Climbing Stairs

Our first year overseas we lived in a dark, cold, damp, and generally unpleasant apartment. It occupied the 7th and top floor of a communist style cement block. There was no elevator.

The first few nights my quads felt like boulders. My bootcut jeans began to get snug from the speed skater size thighs I developed.

We got so tired of those stairs that we began taking risks. One time my husband got to the first floor, realized he needed my passport and called up for me to throw it down.

Yes. Throw it down to him.

I didn’t want to go down. He didn’t want to come up and it seemed reasonable to throw down proof of our identity to avoid climbing 7 flights of stairs.

Our cheery apartment block…

I watched it float down. When it got to the 6th floor I realized climbing 7 flights of stairs was much better than spending 10 days trying to get that document and the visa replaced.

The little, blue, very important book graciously avoided a couple awnings and a sewer grate before landing on the pavement.

Phew.

So, when a plum apartment opportunity opened up on the fourth floor, we jumped at the chance to rent it. Climbing four flights with groceries, books, friends… just our bodies… seemed divine.

In those days landlords needed a document giving special permission to rent to a foreigner. The police dispensed this document but it seemed to be taking a long, long time for our landlady to arrange the appointment at the police office.

We waited and waited for her to give us the word to show up at the police station with our documents. We called her many times and always left assured that she did want to rent to us. A divorce seemed to be complicating her ability to rent out the apartment, or so we gathered in our first year level language ability.

As is common in cross cultural situations, we didn’t understand a lot of what was going on at the time. We didn’t understand why we needed the permission from the police, or why she couldn’t get it. We didn’t understand why we were waiting and waiting to go to the police office right down the road.

But she was kind and we felt motivated to keep waiting on her and the apartment she was renting.

Then, one day the call came. She sounded rushed and hurried. She insisted that we show up at the police office that day at a specific time. No flexibility and lots of anxiety resounded in the call. It was strange but we grabbed our papers, skipped classes and met her.

Stamp, stamp, stamp…and the process was over after months of waiting. Finally our rental contract went through and we moved across the apartment complex, closer to friends and only four flights up from the road.

Much later I began to wonder how much I missed in that interchange. Did she bribe someone at the police station? Or just wait for the one police officer that owed her a favor?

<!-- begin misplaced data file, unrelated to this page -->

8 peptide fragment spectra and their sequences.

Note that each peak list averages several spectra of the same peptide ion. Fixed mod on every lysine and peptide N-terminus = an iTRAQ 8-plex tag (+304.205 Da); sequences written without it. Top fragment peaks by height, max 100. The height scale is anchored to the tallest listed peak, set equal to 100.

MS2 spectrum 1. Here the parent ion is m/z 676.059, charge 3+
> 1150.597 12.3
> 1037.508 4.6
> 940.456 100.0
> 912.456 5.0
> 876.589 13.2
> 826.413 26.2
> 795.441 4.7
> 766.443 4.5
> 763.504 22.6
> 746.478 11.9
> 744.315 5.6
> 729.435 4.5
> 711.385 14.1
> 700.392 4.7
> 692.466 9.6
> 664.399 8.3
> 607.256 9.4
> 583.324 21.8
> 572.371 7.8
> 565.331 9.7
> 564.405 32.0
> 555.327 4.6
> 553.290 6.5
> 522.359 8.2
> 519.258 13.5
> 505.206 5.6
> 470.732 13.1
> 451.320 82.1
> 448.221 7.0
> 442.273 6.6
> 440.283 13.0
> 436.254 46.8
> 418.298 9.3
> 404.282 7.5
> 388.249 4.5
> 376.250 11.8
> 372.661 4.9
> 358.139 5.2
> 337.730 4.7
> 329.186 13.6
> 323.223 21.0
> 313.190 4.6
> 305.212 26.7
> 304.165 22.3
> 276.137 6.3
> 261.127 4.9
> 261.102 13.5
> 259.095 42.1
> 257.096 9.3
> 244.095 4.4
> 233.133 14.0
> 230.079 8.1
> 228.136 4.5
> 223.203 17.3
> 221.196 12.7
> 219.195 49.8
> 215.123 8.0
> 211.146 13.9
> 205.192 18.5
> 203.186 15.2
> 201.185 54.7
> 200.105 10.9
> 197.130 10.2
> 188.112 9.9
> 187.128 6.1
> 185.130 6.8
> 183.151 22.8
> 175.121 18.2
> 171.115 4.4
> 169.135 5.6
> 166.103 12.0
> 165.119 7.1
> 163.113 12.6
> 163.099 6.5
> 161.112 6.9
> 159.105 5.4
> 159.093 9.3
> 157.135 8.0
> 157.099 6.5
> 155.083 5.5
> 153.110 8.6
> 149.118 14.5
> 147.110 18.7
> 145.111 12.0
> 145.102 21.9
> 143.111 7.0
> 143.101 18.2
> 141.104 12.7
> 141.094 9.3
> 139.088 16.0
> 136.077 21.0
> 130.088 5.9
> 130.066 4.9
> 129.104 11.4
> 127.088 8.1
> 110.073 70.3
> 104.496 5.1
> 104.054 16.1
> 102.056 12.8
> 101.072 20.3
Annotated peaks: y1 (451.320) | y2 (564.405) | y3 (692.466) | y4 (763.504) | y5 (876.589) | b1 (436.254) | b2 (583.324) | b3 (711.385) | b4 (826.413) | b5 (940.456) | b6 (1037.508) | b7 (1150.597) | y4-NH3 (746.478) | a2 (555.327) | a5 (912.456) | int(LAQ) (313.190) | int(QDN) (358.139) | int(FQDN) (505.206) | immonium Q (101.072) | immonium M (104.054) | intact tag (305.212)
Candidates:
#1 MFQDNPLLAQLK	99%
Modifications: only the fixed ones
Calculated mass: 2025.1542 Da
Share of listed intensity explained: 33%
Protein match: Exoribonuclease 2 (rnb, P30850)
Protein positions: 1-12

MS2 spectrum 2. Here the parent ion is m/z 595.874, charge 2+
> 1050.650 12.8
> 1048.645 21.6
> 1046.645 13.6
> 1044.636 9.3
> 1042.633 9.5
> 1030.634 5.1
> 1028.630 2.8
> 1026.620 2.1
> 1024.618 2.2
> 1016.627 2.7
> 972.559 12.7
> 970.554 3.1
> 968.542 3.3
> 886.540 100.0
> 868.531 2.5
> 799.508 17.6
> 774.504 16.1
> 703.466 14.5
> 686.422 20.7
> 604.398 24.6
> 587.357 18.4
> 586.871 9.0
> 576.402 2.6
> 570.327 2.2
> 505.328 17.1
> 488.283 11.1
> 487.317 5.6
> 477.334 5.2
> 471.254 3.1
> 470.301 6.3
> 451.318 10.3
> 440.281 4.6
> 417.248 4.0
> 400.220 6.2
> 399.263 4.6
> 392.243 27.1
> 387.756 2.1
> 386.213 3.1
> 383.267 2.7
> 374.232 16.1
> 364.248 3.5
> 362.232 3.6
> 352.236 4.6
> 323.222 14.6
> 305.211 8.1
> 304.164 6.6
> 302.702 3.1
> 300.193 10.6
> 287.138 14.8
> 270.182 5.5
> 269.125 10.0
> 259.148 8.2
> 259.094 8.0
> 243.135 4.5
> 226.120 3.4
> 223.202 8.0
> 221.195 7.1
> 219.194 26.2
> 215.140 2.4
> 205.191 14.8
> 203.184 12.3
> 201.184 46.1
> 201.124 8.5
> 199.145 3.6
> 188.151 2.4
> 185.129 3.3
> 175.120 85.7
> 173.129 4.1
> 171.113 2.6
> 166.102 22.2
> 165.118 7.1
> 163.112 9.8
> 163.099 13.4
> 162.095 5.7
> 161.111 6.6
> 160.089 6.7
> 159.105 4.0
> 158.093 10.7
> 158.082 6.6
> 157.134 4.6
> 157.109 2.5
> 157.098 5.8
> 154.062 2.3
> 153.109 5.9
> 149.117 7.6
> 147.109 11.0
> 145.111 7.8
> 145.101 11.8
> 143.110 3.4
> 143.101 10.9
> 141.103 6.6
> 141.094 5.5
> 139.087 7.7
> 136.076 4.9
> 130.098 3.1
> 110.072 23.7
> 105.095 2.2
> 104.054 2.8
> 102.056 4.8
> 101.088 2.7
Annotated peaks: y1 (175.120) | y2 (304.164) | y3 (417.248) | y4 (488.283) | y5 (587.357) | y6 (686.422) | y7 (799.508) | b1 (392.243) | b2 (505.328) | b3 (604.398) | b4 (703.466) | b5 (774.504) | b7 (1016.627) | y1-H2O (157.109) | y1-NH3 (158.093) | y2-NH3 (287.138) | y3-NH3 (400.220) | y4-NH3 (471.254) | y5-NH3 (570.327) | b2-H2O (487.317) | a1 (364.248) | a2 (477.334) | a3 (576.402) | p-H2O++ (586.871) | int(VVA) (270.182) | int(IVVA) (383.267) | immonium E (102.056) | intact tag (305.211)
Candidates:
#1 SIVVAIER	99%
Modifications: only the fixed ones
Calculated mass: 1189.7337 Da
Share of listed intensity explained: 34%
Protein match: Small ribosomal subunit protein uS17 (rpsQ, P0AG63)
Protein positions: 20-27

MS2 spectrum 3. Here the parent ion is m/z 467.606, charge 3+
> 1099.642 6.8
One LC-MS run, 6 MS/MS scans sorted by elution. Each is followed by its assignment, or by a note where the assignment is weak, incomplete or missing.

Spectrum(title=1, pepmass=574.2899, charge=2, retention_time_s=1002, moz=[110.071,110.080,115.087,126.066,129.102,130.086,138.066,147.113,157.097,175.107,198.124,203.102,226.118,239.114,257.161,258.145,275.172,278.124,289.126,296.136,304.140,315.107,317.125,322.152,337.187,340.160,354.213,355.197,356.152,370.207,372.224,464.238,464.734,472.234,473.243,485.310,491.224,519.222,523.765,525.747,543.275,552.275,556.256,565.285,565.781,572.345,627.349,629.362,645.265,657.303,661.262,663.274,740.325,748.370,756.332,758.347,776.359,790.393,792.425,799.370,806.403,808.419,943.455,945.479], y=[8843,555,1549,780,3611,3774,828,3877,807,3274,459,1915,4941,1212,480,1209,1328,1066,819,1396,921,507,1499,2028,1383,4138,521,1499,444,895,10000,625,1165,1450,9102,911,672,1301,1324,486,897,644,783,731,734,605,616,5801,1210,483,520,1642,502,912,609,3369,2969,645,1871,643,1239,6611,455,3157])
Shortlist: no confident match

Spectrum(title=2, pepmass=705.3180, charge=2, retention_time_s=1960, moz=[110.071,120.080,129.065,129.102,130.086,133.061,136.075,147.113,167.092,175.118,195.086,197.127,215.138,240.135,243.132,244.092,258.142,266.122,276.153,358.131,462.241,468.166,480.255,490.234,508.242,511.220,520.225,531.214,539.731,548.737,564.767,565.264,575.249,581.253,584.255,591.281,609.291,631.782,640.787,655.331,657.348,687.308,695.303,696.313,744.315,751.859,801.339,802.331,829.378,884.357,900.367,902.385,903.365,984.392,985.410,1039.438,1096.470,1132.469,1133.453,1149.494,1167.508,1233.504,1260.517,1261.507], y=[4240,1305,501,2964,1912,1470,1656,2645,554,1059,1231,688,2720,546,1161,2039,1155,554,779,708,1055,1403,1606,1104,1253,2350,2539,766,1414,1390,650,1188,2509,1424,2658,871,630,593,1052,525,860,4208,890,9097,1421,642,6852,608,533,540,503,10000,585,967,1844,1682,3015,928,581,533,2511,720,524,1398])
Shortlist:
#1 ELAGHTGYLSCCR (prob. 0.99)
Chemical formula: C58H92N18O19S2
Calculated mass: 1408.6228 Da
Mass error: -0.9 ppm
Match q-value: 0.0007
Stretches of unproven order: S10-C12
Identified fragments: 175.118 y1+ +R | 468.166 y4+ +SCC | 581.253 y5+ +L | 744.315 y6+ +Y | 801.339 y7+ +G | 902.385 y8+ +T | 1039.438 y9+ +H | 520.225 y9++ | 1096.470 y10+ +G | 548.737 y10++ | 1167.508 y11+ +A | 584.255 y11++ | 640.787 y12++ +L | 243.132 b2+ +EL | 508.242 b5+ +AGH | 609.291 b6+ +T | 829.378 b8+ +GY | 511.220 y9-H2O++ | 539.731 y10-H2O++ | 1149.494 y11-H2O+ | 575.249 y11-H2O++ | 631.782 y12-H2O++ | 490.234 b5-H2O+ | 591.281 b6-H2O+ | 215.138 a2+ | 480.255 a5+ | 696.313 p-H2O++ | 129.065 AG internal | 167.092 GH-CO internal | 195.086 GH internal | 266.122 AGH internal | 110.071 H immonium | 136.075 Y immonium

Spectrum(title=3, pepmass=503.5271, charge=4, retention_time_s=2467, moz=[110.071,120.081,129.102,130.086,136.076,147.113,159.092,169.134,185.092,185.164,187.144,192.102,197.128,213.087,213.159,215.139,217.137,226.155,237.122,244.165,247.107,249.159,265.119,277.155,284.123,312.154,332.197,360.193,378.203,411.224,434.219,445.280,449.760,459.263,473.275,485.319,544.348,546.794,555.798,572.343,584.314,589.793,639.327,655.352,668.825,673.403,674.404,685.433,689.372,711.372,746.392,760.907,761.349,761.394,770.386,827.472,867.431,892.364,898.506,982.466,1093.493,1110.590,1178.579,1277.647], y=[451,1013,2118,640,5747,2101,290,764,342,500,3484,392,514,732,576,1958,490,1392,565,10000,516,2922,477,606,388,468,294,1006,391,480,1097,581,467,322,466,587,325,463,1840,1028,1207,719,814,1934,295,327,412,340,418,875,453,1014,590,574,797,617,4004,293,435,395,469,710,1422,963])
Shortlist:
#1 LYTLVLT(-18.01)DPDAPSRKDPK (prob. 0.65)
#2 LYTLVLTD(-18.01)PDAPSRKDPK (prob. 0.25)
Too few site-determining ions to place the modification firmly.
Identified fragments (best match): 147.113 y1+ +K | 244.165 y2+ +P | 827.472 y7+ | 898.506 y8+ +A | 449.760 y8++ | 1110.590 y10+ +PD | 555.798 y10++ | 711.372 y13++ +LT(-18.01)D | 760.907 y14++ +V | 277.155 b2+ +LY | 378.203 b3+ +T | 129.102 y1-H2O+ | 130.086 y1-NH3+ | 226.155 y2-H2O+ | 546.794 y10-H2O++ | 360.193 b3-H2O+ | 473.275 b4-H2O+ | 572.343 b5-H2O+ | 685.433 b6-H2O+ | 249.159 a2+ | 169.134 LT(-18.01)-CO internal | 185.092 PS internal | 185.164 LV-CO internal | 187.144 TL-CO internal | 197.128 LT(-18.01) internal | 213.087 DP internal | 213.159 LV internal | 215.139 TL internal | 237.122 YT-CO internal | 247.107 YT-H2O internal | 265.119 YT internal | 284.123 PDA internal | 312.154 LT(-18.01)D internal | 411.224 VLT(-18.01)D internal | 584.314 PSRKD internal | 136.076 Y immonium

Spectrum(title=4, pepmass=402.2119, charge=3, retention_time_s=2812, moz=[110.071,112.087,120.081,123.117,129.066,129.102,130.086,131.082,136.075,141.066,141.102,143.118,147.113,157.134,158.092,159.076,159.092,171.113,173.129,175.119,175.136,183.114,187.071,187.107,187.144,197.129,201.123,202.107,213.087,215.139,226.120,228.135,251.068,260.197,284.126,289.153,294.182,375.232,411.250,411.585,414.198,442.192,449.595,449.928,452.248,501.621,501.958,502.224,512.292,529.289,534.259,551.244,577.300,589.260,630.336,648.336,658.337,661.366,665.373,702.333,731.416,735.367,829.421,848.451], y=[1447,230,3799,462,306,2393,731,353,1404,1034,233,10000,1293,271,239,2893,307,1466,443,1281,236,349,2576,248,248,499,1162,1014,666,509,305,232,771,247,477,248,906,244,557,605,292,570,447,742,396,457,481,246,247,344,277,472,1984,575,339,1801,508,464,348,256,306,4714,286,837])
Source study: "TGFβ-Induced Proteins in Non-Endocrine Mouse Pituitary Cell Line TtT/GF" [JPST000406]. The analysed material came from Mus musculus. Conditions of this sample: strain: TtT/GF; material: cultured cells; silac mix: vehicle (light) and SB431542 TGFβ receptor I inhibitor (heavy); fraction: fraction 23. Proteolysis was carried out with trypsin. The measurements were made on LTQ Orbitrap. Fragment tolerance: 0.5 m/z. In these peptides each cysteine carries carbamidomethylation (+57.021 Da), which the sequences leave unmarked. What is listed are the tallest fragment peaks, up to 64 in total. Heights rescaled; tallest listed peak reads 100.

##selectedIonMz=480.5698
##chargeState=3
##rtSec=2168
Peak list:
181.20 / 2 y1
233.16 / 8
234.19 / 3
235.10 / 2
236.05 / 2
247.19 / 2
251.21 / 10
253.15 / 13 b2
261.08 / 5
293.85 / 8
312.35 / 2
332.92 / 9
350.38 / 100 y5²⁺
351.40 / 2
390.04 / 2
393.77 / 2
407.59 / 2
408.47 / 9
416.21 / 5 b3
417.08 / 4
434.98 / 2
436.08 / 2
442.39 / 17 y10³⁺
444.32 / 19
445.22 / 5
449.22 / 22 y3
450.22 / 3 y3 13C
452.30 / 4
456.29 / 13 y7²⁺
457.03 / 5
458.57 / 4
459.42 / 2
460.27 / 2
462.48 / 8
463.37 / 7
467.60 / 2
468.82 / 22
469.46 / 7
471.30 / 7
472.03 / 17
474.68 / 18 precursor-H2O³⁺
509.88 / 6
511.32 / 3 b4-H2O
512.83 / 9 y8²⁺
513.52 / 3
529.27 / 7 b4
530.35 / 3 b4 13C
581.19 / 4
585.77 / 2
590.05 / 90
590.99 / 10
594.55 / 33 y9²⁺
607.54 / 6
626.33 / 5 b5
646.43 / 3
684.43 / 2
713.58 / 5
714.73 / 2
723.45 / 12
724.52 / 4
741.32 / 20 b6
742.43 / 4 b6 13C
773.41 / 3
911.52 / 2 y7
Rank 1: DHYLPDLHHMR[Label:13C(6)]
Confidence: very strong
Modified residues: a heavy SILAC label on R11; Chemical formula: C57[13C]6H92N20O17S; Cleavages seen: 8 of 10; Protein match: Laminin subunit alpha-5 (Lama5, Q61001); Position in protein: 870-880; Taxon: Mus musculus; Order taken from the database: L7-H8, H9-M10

Systems of favors and paybacks– social indebtedness or downright financial indebtedness– clouded most of the functioning bureaucracy but it took me a long time to identify early on. Even after more than ten years living in there, it took me a few extra beats to clue in that receiving something from a person could put me into a kind of debt with them.

It took many years for me to realize that I absorbed this cultural influence more than I knew. Accepting gifts or favors of time from people triggers an alert response to begin looking for ways to return the favor and get me out of an uncomfortable feeling of indebtedness.

Sunday I flipped to a passage in the Bible where God is described as a God who doesn’t take bribes. Huh. What does that mean?

I was also reading in Mark about how in Jesus’ day, some people devoted their wealth to God in some kind of ceremony or tradition. Then, because of this devotion, they resended their support of their parents in their old age. The money was going to something more important in their eyes…God’s work.

Funny thing is that in the first passage in Deuteronomy, right after it says God cannot be bribed, it also talks about how He cares for the orphans, widows, and foreigners–the vulnerable.

Devoting wealth to God began to seem to me like a form of bribery, getting into God’s good favor through giving something to Him. But then it missed the whole heart of God because God cannot be bribed.

And! Caring for the vulnerable is pretty important to God apparently. So important that Jesus seemed to say supporting the vulnerable in your family is more important than giving a lot to the church at their expense.

Our second apartment had a dreamy kitchen…one where I didn’t have to rest my forehead against a cabinet in order to do the dishes. Most people weren’t 5’9″

God and money and our soul are such fascinating topics!

Isn’t that how I behave so often with God too? Best behavior, nervous, anxious to please, gaming the system….

Yet, there is nothing more to pay…no more abundant grace to get for those who are in Christ Jesus. It all got settled and paid at the cross. My standing is secure.

It would be pure silliness to try and bribe God like I had any more to add to what He did.

Reflecting on those truths this week…remembering those rich years learning to love like God loves in a country where I did not fit in… and standing a little more secure.

Why try and bribe God? Just delight in this undeserved acceptance.